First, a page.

Why Is Promoting a Top Salesperson to Sales Manager a Bad Idea? The Same Reason You Don’t See Barry Bonds Working as a Hitting Coach

We work with a lot of successful companies at Randolph Sterling, many of which grow very quickly. One particular company we worked with went from one small office with three sales reps, to four offices with 12 sales reps two years later, to eventually 8 offices with 28 sales reps. The president and vice president of this company had no problem managing one office plus their other duties in running the company. However, when they got up to four offices, it got more difficult as they seemed to be spending all of their time going up and down route 95 traveling between New York, New Jersey, Philadelphia, and Washington, DC to manage the respective sales teams. When they got to 8 offices, it was just too much for them so what did they do? They promoted the top salesperson in each office to a sales management position.

The plan was a complete failure. The managers, who continued to work their sales territory because the president didn’t want to lose that revenue, continued to grow but everyone else stagnated. Most of the #2 guys in the offices eventually left.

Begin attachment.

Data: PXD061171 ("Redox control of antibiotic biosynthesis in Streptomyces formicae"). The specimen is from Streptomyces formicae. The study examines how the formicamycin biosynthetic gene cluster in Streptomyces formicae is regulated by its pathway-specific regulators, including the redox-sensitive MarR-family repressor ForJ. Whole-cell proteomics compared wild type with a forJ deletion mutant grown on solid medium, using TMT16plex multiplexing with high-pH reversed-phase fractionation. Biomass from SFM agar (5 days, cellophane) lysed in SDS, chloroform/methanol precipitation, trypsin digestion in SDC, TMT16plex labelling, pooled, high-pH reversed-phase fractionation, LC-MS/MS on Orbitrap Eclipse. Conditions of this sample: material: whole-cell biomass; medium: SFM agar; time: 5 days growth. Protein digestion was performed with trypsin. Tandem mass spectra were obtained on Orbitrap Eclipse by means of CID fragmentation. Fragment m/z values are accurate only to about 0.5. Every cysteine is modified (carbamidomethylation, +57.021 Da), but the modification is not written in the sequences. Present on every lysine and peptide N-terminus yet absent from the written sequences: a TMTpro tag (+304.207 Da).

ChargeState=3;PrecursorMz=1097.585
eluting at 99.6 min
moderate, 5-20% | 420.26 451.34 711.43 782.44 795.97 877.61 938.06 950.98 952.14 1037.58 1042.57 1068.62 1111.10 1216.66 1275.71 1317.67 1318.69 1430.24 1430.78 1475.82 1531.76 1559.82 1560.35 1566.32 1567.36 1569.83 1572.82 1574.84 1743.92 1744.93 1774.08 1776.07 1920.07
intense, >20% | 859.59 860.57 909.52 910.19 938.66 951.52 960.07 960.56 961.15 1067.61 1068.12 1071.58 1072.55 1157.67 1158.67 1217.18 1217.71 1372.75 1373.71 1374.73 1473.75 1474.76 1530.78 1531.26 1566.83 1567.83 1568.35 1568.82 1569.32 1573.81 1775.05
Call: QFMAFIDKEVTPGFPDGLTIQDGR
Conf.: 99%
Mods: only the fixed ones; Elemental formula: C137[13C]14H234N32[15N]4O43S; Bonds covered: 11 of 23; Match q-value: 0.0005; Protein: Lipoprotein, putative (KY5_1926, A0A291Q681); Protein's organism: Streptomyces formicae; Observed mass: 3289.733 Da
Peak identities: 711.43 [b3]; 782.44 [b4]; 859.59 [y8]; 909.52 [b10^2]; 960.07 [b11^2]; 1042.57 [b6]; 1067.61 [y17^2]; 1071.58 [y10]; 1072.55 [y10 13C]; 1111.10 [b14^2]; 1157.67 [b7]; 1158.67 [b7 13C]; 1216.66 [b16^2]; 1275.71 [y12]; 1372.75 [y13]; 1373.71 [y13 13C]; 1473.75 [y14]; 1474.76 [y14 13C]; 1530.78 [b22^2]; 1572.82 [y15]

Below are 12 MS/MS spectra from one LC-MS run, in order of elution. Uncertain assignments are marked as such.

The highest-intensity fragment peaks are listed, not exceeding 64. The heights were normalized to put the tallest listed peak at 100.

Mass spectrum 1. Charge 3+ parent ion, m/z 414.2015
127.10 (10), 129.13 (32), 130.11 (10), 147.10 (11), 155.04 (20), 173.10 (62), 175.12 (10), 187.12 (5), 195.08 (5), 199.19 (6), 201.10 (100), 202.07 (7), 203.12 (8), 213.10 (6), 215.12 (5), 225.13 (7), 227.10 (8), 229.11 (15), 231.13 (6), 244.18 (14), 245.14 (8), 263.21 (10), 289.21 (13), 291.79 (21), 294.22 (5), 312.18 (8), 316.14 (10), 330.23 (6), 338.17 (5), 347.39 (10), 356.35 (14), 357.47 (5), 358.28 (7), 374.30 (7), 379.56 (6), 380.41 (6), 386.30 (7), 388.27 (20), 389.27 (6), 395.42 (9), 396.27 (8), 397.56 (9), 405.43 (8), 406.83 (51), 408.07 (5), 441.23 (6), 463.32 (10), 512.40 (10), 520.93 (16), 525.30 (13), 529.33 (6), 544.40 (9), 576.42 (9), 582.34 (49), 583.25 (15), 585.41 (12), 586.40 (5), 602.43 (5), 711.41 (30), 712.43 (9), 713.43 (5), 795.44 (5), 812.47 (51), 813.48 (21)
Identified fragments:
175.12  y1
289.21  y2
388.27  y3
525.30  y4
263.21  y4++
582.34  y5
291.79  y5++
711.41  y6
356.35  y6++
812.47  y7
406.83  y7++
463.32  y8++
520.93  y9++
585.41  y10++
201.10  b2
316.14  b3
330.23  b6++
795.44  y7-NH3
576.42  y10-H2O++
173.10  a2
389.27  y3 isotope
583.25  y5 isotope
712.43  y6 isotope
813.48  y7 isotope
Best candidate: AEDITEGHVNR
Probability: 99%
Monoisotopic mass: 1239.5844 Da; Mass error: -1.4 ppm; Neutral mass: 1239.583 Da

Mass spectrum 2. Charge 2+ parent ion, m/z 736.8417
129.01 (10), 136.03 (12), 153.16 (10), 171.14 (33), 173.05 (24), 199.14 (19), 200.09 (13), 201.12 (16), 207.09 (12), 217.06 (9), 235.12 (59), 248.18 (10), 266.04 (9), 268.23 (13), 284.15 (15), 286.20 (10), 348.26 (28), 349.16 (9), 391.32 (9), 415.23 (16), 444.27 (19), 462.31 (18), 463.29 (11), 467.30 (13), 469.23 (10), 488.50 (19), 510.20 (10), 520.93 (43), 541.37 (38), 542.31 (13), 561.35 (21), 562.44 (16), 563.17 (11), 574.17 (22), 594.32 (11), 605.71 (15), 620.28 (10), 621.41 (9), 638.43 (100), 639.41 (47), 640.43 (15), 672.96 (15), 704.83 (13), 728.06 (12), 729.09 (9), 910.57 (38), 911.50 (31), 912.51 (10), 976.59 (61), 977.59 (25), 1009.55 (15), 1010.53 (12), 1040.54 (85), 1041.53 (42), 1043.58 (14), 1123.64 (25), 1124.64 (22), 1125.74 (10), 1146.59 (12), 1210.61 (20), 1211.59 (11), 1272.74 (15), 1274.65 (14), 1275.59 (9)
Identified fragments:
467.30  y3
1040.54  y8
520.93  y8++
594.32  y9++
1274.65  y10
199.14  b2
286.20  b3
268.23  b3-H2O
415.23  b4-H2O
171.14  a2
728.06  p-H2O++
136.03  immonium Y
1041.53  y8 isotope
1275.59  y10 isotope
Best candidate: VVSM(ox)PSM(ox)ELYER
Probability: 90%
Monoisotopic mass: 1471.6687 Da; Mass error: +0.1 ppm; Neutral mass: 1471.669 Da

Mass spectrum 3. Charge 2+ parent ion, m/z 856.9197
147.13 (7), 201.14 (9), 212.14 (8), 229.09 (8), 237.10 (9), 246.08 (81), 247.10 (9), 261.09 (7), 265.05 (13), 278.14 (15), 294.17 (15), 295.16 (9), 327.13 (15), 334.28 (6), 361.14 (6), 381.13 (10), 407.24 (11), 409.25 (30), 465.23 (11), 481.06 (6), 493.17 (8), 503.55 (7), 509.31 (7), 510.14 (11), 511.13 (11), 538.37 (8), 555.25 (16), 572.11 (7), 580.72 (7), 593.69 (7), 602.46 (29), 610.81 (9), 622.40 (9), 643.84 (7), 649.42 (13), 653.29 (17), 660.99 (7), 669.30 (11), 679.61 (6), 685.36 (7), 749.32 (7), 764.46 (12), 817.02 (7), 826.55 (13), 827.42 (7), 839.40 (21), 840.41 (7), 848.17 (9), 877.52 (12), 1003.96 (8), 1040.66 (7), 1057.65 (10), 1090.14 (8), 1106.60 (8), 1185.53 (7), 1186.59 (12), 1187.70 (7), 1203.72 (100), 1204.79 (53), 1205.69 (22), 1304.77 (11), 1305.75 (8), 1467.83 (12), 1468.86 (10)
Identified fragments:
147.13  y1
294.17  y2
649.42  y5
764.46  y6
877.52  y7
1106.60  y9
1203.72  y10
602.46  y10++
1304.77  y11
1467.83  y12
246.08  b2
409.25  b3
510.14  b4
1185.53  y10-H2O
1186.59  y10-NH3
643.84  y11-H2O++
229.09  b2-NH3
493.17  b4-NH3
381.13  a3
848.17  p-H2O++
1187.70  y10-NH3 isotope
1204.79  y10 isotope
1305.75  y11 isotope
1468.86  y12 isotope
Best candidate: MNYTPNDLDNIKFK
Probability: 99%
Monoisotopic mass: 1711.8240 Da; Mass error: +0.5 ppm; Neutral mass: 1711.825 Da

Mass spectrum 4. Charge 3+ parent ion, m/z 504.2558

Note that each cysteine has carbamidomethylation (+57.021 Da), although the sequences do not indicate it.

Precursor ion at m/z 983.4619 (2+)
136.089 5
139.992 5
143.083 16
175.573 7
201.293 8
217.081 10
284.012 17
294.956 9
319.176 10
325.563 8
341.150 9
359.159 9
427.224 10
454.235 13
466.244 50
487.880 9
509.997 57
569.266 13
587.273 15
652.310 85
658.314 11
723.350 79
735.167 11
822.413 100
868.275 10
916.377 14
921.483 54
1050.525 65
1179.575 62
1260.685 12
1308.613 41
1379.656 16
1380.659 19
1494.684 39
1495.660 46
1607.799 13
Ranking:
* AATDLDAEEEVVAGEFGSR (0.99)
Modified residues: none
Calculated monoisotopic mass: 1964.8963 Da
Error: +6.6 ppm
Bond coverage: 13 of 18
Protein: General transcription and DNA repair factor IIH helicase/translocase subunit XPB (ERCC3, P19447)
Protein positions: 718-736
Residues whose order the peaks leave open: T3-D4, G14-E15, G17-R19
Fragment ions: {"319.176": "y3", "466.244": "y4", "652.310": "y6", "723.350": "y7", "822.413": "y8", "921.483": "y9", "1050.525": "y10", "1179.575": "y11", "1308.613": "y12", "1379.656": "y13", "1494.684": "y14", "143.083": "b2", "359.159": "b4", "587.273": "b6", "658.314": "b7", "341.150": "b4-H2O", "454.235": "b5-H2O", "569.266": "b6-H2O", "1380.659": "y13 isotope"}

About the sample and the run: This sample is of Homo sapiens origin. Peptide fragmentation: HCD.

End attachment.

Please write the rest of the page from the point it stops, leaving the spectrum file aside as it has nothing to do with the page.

How could this happen? These guys are great reps, they should be able to help these other guys out to be better too, right? A great theory but rarely does it work in practice. The reason why is similar to the reason why many great baseball managers were not the top players of their era—the skills to be successful are different.

Look at long time St. Louis Cardinals manager Tony La Russa. Never a great ballplayer, (a career .199 batting average over 10 years and 132 games played) but his ability to communicate with his players, to study their strengths and weaknesses, as well as those of the opposition in order to put his team in the best position to be successful, and to work with upper management to communicate what he needs to win championships, allowed him to become one of the winningest managers in major league history. Do you think a guy like Barry Bonds, arguably one of the best hitters in baseball history (we will save my opinion on his alleged steroid use for another time), honed his communication skills to allow him to hit so many home runs?  Guys like that usually have very little patience for the guy at the end of the bench who you may need to call on when a starter gets hurt. Their attitude often is “I could do it so why can’t he?”

The story is many times the same in the sales world. There are some very successful sales managers who have been tops in their company and others that the dual role of sales rep and sales manager very well, but these are rare occasions. When looking to hire a sales manager, think of the skills that you want in that person to be successful…does the top rep have those skills? Does he want the job (and the possibility that he will be making less money?) Is there someone else within the organization who may fit those skills better? Maybe it’s the solid, mid level rep who always takes the new guy out to show him the ropes to make him feel part of the team? Maybe you should outsource some of the sales management functions?

There are several options for this very uniquely skilled position. Take the time to find the right fit, not simply the right now fit.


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